Childrens dentist makes visits more fun
New clinic offers cartoons, games to keep kids calm
On an average day, Brandon Schwindt treats 40 or 50 children.
They are all ages: newborns, middle-schoolers and teenagers.
Many come for regular cleanings, others need braces or surgery.
The pediatric dentist has operated his clinic, Dr. Brandon - Dentistry for Children and Teens off Southwest Durham Road for nearly a decade, but recently moved his Hawaiian-themed childrens dentistry practice to a larger clinic with a new name and room to grow.
The new clinic, Kona Kids Dentistry, opened in March, and the response from the community has been great, Schwindt said.
So great in fact, that Schwindt plans to add additional doctors within the next year.
If I do my job right, (kids) arent getting hurt, and there are prizes involved, he said. If we can make the dentist fun from age 3 to age 6, then if they do get a cavity at age 6, we have that rapport built up, and we can use that to make it easier for that filling.
Putting kids at ease is important for pediatric dentists, Schwindt said.
Its about 80 percent psychology, he said. A lot of kids have fears of the dentist, and it starts at an early age.
Schwindt admits even he gets uncomfortable when he goes into his regular exams and cleanings.
There are a lot of sharp, scary looking things coming right at your face, he said. Thats the hurdle we have to get over for kids.
To help kids feel more at ease, he put television sets in the ceilings that play cartoons, keeps parents close for moral support and hides as many of the scary tools as he can.
When I was 7 years old and went to the dentist, all the tools were right there, he said. They were these myriad of hooked things. We take all that away unless we need them. Except for a mirror, all the other stuff is hidden.
The walls are lined with iPads and other gaming consoles for youngsters to play with while they await their turn.
Schwindts two sons, ages 2 and 4, helped pick the iPad games and other amenities.
Theyre my market research team, Schwindt joked.
Knew there was a better way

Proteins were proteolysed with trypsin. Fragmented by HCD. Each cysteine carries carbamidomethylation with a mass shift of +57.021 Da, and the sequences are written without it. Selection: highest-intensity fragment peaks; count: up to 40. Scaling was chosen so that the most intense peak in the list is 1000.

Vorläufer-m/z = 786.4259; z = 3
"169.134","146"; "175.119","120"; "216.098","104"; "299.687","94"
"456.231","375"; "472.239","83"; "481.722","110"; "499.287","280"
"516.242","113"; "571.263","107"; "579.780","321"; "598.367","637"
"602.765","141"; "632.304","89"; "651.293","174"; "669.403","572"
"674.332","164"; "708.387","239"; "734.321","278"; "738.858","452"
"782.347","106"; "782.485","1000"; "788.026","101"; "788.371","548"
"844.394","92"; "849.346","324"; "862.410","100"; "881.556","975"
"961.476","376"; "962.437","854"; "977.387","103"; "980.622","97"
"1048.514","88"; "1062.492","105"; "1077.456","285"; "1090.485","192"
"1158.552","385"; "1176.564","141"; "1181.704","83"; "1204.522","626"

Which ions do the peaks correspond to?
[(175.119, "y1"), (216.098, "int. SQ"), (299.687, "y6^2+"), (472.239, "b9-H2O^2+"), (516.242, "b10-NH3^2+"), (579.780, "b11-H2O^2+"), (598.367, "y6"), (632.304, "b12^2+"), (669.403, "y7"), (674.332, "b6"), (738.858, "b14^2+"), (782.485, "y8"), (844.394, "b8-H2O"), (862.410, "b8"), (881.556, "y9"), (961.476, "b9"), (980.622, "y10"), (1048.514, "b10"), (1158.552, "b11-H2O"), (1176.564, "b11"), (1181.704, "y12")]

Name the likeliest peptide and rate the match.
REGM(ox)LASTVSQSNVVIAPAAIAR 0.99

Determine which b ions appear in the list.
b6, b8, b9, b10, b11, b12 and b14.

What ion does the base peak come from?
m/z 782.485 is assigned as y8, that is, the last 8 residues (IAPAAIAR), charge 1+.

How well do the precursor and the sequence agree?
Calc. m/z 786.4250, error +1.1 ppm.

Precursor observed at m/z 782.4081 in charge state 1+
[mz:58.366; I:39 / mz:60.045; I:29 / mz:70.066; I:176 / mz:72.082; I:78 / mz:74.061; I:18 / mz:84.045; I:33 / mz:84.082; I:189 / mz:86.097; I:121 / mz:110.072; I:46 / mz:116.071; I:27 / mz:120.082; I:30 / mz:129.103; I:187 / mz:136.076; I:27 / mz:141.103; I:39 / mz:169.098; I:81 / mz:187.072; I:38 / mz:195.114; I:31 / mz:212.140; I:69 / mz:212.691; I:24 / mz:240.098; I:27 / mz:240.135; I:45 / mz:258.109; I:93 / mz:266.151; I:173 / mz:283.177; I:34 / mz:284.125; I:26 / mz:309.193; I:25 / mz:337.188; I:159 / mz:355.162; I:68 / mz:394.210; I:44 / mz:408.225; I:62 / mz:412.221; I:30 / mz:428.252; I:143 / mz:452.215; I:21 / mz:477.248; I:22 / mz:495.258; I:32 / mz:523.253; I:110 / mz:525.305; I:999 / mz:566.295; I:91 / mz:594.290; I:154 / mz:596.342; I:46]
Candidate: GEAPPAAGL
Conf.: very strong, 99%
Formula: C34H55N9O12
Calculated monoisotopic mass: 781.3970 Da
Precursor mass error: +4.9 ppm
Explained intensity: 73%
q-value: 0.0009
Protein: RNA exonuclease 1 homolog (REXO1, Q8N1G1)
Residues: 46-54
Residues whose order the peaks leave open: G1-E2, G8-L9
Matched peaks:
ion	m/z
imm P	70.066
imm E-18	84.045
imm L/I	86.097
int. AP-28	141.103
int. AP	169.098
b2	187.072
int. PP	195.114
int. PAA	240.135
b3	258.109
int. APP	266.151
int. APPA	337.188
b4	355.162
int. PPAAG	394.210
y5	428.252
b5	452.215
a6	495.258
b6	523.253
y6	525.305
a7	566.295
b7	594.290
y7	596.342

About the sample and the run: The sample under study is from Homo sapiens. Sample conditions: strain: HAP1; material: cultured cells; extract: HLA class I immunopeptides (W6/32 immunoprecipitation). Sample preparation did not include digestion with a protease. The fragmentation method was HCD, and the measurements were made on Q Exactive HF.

Schwindts new practice is the latest in a host of child-friendly dentists who have popped up throughout the area in the past several years.
There are a handful of pediatric dentists in Tigard and Tualatin, and several others in Beaverton, Lake Oswego, Wilsonville and Sherwood.
Some cities only have one or two, but we have plenty here, Schwindt said.
Schwindt credits the large number of pediatric dentists in Portland with the training program at Oregon Health & Science University hospital and Pacific University.
Schwindt said even in dentistry school in the early 2000s, teachers were telling dentists to treat youngsters like any other patients.
The way you fix kids teeth, they said, is to hold kids down and drill out until youre done. I knew there was a better way, he said.
Cavities in children arent uncommon, Schwindt said. About a dozen patients each month have as many as 20 cavities in their mouths.
They say that 40 percent of kids will have a cavity before they reach kindergarten, he said.
Thats mostly due to a lack of education, he said.
There are foods available today that werent there for the last 100 years, and they are putting sugar in everything, from ketchup to bread and everything else, he said. Once we get kids on a good diet, and drinking milk or water and not juice or chocolate milk, that will do a lot for kids.
As children get older, they take their experiences of the dentist with them, Schwindt said.
If someone is 19 and they have a great experience at the dentist, thats something they will carry through forever versus a person who has to be put under whenever they visit the dentist because they are so scared.
That idea of creating a peaceful atmosphere is what led Schwindt to open his Hawaiian-themed practice in the first place.
Its a surf shop, he said. It gets people away from thinking about dentistry.
Kona Kids Dentistry is located at 1145 S.W. Summerfield Drive in Tigard.Add a comment